Years’ worth of art classes are colorfully compacted into this beautiful and easy-to-read artist’s guide. Over 400 graphics detail the materials, methods, and media required to achieve the compositional effects often attained only by the masters.
“The Artist’s Everything Handbook” begins with the how-tos of simple pencil drawings and ends with a clear but sophisticated discussion of how artists make the move from drawing in a purely representational way to working in the abstract.
Along the way, through tutorials on ink, charcoal, and watercolors, author and artist Kate Wilson offers suggestions on technique as well as colorful artist profiles that reinforce each lesson.
For instance, in the chapter on making paint, English abstract artist Frances Hatch describes the practice as a source of inspiration: “By grubbing around for my tools and pigments I make discoveries about a place that I might otherwise have missed.”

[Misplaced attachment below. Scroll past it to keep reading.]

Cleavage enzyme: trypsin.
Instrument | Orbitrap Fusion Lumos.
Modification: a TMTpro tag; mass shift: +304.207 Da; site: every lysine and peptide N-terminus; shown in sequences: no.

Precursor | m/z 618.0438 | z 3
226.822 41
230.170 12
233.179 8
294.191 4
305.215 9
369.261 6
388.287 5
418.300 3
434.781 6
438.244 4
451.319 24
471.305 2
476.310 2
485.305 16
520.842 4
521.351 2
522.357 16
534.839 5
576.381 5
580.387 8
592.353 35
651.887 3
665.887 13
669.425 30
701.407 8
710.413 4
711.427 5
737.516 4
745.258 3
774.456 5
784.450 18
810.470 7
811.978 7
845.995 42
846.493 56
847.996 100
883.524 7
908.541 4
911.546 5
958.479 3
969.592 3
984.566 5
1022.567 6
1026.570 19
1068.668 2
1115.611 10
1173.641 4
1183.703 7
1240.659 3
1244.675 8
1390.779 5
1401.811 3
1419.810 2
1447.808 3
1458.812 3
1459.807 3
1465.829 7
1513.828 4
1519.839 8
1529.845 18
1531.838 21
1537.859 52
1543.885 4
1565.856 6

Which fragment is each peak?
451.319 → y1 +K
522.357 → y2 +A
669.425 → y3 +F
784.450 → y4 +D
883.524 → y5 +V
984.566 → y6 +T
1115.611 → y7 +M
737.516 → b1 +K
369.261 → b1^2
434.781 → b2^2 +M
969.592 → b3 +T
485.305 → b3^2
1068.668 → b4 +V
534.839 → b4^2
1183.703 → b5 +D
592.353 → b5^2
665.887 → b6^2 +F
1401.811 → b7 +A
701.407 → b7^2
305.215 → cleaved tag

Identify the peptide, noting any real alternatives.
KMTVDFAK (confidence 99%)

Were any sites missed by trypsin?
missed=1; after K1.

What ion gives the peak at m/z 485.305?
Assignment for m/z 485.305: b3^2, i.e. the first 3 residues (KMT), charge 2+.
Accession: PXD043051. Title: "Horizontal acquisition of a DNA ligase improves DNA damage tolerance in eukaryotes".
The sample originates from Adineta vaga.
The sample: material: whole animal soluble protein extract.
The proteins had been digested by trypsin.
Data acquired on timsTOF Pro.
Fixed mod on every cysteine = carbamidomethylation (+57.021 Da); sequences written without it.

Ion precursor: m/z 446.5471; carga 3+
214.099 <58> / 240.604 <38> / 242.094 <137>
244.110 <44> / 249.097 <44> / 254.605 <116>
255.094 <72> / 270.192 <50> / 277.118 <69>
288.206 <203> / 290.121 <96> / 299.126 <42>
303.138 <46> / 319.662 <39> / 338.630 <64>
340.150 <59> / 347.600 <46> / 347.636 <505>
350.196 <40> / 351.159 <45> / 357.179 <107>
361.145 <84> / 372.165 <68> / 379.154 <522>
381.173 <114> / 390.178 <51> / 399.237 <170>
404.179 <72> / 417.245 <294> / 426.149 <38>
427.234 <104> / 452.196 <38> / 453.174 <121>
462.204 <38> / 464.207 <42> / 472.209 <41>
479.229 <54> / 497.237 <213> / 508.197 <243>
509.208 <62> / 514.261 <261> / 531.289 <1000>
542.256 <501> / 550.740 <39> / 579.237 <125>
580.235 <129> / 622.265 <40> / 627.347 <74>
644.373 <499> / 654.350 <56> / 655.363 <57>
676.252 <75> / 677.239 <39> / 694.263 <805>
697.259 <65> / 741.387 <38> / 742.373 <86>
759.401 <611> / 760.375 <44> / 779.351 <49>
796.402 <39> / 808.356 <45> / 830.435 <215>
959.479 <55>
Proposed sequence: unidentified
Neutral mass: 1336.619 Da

Wilson thoughtfully includes “digital options” pros and cons boxes for artists who create on computers or tablets.
Her chapter on still life contains lessons on perspective, tone and theme. She writes: “To paint flowers in watercolor is to reference a European scientific tradition of botanical illustration, with possible allusions to sexual reproduction, decay and death.” She goes on to detail possible meanings of several common objects one might include in a piece, like letters and cleaning fluids.
Wilson delivers the message that anyone with an interest is capable of artistic expression.
And anyone who wasn’t interested will be after five minutes with her book.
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The Artist’s Everything Handbook: A New Guide to Drawing and Painting, Kate Wilson (288 pages; Harper Design; $29.99)